Last fall, the European Court of Justice (ECJ), Europe’s highest court, issued a judgment invalidating the U.S.-EU Safe Harbor Framework for the transfer of European personal data to the U.S. EU authorities have affirmed the illegality of transfers that are still taking place under the Safe Harbor Framework and have indicated their intention to take all necessary and appropriate actions, including enforcement actions, as early as February 2016, in the absence of a new Safe Harbor agreement.

Bloomberg file photo

Of additional concern is the fact that the alternative arrangements available to U.S. companies, such as the use of standard contractual clauses or binding corporate rules, have also come under recent scrutiny by data protection authorities in the wake of the Court’s decision.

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Uncertainty continues in the wake of the decision, which has accelerated negotiations on a renewed Safe Harbor agreement. At this point in time, the best course of action may be to evaluate the potential risks associated with transferring data from the EU under current EU law and consider putting in place any legal and technical solutions to mitigate those risks.

What happened?
In the case ofMaximillian Schrems v Data Protection Commissioner, the ECJ found that the Safe Harbor Framework did not provide an adequate level of protection, because personal data is accessible to U.S. authorities for surveillance purposes. The framework permits U.S. authorities to disregard the Safe Harbor Privacy Principles without limitation where they conflict with national laws, national security, public interest, or law enforcement requirements. The Court held that this effectively interferes with the fundamental rights to respect for private life and protection of personal data.

What now? Data transfer options post-Safe Harbor

With the Safe Harbor Framework now officially invalid, all EU data transferred to the U.S. (including data already stored in the U.S.) are considered unlawful unless an alternative basis for transfer is used that adduces appropriate safeguards.

With the Safe Harbor Framework now officially invalid, all EU data transferred to the U.S. (including data already stored in the U.S.) are considered unlawful unless an alternative basis for transfer is used that adduces appropriate safeguards. Such safeguards can be provided through:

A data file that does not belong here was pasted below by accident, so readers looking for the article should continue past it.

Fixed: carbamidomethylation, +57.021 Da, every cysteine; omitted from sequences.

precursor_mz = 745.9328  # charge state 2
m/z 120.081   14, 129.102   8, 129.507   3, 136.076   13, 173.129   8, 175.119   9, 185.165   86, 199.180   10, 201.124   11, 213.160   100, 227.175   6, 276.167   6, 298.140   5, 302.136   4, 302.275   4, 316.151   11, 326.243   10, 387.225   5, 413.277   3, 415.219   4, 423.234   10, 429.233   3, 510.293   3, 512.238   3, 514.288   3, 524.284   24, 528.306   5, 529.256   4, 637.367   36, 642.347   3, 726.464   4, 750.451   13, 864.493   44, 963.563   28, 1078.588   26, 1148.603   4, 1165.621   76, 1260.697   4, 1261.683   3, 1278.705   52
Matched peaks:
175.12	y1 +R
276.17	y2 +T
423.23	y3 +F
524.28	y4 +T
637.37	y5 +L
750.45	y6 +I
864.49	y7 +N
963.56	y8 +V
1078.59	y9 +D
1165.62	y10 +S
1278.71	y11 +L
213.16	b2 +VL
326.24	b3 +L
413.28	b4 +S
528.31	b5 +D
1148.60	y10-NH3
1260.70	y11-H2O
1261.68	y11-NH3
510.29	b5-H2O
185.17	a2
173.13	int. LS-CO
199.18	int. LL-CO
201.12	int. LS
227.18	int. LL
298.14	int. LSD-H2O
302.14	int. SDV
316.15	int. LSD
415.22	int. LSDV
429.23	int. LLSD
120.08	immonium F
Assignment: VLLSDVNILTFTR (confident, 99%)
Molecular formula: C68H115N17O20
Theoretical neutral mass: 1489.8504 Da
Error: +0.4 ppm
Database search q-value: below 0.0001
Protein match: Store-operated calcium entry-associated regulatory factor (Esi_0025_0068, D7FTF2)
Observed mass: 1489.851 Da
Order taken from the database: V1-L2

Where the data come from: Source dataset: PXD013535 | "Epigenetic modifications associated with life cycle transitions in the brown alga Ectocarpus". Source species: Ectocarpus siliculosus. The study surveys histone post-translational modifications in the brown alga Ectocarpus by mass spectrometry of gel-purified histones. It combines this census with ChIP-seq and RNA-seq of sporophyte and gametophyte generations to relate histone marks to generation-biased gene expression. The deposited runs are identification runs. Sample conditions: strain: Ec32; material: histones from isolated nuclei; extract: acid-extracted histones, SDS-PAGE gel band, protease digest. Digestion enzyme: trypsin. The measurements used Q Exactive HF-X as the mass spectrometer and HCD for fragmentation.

· Standard Contractual Clauses (SCCs) approved by the European Commission or a competent supervisory authority that would permit the lawful transfer of data outside of the EU. (As mentioned earlier, some EU national data protection authorities have called into question the adequacy of the SCCs in light of the ECJ ruling.)

· Binding Corporate Rules (BCRs) for intra-group transfers establishing a single set of internal rules and procedures which ensure that the same standards of protection are applied to data transfers within the organization throughout the globe.

Transfers are also permissible if one of the derogations set out in the Article 25(6) of the Privacy Directive applies. These identify specific circumstances where either the data subject has given unambiguous consent or there are contractual or legal reasons that necessitate a data transfer that is in the interest of the data subject.

What next? A new Safe Harbor?
The U.S. and the EU have been negotiating a new Safe Harbor Framework since January 2014, shortly after Edward Snowden revealed the sweeping nature of U.S. surveillance activities. There appears to be general agreement on a new framework, and the Commission intends to conclude negotiations with the U.S. by the end of January 2016, after which time national data protection authorities may take enforcement action. A new Safe Harbor would once again provide a less burdensome basis for the lawful transfer of data that would be recognized by all EU data protection authorities.

A new EU general data protection regulation?
Last December, the Parliament and the Council of the EU reached agreement on a new data protection regulation to harmonize EU data protection standards and bring them in line with the requirements of the digital age. The new General Data Protection Regulation, expected to be adopted in early 2016, will be a single law immediately binding on all EU member nations after a two-year transition period. It aims to give individuals greater control of their personal data and simplify the regulatory framework and processes for businesses.

What companies can do
Companies that have been transferring data under the Safe Harbor Framework will need to identify alternative paths for compliant personal data transfers, whether through SCCs, BCRs, or available derogations. The prospect of enforcement action, in the absence of a new Safe Harbor Framework, looms as early as February 2016.

Some organizations might consider a completely different route to compliance by finding ways to avoid transferring EU data to the U.S. If the data remains in the EU, then the issue of data transfers disappears. Amazon has been a forerunner in this regard, and its EU customers can now choose to have their data stored in either Dublin or Frankfurt. Following the Schrems decision, it is likely that many other large U.S.-based organizations will accelerate plans to localize data storage in the EU rather than transfer it to the U.S.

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